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I had to share this, so please humor me.

For over a year now I`ve been chasing an "overheat" condition on my son`s 64.....

here`s a "VERY" long thread from back then.
http://www.elcaminocentral.com/showthread.php?t=41948&highlight=hasbeen

I never did figure it out, and frustrated, just decided when it burnt up I would build it again. It`s had a few thousand miles on it since I stopped looking, but will still creep into the 220 degree range if idling very much.

Fast forward to this past Wednesday night when I was helping a friend work on his Airboat (SBC 350 Chevy) and the topic of Distributor / Vacuum advance came up.

We both had differing Ideas on how and when they function, or even why.
Yesterday morning he sent me a copy of an article that he had found explaining it in terms that made sense to me. A portion of the article made reference to "idle overheat"
regarding direct manifold vacuum source, rather than ported vacuum source (above the carb butterflies).
I couldn`t wait to get home and check out the 64.

Turns out I had it the vacuum advance on the "ported vacuum" location, so I moved it per the article.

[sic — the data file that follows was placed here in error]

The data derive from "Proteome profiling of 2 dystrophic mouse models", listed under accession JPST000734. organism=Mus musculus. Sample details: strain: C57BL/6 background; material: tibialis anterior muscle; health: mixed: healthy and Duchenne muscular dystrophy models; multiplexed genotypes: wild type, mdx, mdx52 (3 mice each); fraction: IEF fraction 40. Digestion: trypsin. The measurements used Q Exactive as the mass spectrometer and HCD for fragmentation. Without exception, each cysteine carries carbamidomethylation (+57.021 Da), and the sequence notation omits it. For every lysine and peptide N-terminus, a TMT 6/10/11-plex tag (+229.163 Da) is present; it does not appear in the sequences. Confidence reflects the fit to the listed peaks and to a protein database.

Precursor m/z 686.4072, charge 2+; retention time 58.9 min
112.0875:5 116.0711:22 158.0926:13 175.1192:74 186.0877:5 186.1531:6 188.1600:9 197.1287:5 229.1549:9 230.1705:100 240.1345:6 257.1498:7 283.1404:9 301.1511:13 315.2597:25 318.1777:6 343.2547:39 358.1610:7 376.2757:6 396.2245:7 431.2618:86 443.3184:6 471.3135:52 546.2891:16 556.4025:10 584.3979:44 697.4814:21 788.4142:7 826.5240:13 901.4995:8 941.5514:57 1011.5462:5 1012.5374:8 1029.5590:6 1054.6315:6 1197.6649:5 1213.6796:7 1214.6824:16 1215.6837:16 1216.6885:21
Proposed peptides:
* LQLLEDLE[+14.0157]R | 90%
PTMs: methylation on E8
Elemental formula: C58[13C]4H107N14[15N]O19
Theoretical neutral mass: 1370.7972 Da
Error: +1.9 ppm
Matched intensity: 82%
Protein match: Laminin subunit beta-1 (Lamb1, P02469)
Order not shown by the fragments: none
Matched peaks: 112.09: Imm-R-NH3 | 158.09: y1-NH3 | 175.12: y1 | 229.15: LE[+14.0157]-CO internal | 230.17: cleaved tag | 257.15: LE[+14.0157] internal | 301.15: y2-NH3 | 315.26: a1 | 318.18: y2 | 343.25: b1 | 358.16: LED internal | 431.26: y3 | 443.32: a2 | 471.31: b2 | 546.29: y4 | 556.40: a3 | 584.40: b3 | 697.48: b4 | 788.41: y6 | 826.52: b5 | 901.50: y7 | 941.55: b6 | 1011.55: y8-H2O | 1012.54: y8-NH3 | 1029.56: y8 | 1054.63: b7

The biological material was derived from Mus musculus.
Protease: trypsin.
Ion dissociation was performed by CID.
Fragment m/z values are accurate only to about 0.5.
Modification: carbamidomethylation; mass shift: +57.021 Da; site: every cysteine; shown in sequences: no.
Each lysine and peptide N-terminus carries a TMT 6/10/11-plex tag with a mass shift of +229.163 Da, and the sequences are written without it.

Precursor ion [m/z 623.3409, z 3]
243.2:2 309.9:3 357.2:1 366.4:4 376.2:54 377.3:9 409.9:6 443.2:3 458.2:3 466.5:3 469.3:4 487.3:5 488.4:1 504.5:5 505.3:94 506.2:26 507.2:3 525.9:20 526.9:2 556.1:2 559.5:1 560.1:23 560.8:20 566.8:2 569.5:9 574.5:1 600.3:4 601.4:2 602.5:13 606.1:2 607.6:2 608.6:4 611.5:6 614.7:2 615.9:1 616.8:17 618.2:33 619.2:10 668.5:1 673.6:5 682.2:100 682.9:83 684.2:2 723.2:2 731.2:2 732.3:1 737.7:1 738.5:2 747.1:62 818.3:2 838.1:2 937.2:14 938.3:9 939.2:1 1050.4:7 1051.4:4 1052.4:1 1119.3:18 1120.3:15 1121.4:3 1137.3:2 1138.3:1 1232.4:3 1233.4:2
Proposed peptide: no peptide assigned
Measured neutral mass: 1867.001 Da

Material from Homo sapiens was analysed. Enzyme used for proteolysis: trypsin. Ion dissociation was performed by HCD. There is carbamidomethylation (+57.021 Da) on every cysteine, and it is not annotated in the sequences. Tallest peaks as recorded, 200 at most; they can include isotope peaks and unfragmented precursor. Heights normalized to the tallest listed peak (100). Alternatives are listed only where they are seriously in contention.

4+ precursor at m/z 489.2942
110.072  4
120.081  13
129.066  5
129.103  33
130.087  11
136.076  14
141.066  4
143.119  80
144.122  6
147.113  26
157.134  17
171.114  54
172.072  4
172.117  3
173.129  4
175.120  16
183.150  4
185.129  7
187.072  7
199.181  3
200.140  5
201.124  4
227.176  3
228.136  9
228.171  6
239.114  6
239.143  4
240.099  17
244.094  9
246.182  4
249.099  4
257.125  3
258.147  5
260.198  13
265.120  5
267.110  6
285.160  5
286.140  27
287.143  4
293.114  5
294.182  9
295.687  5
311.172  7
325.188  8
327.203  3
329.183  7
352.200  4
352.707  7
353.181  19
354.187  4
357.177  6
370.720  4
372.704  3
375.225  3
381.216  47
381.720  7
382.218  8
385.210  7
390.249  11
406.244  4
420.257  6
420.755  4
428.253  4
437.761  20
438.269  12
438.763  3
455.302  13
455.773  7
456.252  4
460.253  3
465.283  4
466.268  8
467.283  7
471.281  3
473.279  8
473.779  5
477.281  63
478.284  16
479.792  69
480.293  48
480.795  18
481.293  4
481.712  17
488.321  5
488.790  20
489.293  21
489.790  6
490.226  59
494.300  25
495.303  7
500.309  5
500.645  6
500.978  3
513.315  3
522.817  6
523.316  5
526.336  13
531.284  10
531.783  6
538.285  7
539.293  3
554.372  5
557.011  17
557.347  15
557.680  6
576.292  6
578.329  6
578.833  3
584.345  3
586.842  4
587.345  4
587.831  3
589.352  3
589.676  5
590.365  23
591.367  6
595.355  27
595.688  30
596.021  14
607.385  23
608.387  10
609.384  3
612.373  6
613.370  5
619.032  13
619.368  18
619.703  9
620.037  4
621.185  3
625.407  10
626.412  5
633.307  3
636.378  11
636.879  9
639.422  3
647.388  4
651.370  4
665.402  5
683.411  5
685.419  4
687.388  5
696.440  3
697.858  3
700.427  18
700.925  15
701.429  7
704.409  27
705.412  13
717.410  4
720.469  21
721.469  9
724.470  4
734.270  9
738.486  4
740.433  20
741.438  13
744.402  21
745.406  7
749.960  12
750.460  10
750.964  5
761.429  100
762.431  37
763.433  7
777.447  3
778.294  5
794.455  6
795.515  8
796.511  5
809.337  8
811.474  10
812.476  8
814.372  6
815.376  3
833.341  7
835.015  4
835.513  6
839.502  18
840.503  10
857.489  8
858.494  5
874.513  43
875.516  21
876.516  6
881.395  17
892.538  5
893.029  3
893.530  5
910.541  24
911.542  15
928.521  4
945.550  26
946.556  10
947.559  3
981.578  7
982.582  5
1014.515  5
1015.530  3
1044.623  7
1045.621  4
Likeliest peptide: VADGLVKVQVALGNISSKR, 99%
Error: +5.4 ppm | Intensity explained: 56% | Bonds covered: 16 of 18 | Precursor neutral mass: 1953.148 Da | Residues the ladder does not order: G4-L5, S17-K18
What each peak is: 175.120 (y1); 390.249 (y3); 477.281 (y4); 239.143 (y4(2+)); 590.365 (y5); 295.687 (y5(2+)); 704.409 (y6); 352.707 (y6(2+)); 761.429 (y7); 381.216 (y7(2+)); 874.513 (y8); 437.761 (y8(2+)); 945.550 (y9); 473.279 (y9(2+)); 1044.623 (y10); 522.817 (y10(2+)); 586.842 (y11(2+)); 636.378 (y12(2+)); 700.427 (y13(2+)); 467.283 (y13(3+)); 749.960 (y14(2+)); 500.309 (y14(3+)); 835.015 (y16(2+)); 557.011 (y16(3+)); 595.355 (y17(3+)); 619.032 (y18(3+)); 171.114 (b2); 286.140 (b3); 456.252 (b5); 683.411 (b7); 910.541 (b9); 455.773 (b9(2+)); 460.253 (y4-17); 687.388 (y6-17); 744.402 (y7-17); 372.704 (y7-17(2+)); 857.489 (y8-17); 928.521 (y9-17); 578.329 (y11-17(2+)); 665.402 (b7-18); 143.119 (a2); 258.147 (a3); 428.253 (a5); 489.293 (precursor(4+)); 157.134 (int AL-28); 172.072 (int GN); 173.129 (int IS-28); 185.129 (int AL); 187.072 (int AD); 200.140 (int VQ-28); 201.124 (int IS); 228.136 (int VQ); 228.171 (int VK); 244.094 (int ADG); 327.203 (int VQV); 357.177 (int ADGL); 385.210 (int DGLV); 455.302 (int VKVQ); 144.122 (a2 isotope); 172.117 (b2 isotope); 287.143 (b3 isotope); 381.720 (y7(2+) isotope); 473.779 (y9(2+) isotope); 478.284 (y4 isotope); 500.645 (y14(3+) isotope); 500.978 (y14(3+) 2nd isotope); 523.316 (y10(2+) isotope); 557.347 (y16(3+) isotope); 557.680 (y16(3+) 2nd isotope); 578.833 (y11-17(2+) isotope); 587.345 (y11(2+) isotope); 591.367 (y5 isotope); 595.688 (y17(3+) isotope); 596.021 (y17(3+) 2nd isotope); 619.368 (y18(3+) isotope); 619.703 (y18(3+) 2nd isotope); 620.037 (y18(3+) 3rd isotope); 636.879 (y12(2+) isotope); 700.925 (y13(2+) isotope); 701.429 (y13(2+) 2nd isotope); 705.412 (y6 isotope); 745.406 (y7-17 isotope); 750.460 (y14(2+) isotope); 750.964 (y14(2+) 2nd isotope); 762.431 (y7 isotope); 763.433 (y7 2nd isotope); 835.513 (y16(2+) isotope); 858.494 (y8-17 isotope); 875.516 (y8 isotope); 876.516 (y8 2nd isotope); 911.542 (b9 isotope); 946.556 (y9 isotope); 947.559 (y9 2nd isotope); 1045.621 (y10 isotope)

After setting static timing, then checking with direct vacuum, and re-adjusting the carb mixture and idle speed, the car idled for over an hour at 190 degrees.

It just goes to show how the little things can really count.

Since I don`t know who wrote the article, I don`t know if I should post it, but if anybody wants a copy just p.m. me.

Thanks for the long read.

Hasbeen:texas:
 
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Yep! Little things like that matter in these old cars. Glad you found the problem!:beer:
 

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Been a while since that thread, but I thought that may have been brought up to you----dunno (and did not re-read the thread).

The ported vacuum is primarily for emission controls.
Hotter engines tend to run a bit cleaner.

220 does not bother me at idle---good for getting rid of moisture that does not belong there.
The fans in my 59 are set to come on at 225, and they seldom come on unless I am stuck in traffic at a light.

But yes, any temps under 200 are much easier on the mind when you have overheat concerns.

Glad ya got it sorted out
 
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